Surprising discoveries

The robust software has allowed Tangherlini to make many important connections. As he began to look at places associated with certain types of stories, statistically significant evidence pointed to a “hotspot” in Denmark where stories about witches had echoed for centuries.

He found that most of the stories failed to mention that a Catholic monastery, later associated with witchcraft, was located where the last witch-burning took place. That explained why these kinds of stories were highly concentrated in that area, he said.

The software he has developed, which he conceptualizes as the “Folklore Macroscope,” has also allowed him to explore the storytellers’ engagement with their local environment and to discover significant patterns. For example, his findings showed that the places that male storytellers mentioned in their stories tended to define an axis between the market towns where they sold goods, while women tended to stay close to the farm and neighborhood — reflecting the gender roles in place at the time.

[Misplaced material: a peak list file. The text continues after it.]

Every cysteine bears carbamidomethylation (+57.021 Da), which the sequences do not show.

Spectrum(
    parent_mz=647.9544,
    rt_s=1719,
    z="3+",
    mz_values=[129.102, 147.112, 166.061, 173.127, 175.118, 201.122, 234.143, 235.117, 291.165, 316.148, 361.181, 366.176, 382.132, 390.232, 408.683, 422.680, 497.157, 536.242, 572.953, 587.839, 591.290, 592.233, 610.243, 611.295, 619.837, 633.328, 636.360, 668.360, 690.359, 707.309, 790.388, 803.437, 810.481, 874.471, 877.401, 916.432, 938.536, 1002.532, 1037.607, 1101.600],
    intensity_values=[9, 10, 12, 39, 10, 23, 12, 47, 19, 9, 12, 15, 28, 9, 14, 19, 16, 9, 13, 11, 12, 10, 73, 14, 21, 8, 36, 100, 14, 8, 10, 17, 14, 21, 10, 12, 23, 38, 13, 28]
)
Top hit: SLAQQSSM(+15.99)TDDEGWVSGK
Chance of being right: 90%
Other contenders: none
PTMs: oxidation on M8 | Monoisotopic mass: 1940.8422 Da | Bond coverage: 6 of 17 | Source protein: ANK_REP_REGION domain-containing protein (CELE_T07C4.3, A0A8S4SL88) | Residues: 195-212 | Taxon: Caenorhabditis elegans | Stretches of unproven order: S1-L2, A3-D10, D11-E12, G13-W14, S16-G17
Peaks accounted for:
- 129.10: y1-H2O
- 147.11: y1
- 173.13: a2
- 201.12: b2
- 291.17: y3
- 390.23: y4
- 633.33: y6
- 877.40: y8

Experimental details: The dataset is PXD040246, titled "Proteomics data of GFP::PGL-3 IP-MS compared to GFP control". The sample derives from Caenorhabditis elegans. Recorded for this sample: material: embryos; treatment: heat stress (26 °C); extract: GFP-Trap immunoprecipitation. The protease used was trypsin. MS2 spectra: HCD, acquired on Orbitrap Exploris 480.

Modern storytelling on the Web

Today, Tangherlini is studying storytelling in the context of the age of the Internet. He is looking at how contemporary stories circulate there and in the media and how those stories may influence people’s decision-making. Working alongside an electrical engineering professor and a professor from the Fielding School of Public Health at UCLA, Tangherlini is analyzing several forums where mothers are engaged in a debate about vaccinations. By aggregating their stories and opinions on vaccinations using computational methods, Tangherlini hopes to discover how differences in opinions circulate and influence conversations and behaviors.

“I want to see if we can get this to scale and address issues that are of great concern to different communities in the 21st century,” he said.

To see the original story, go to the Institute for Digital Research and Education website.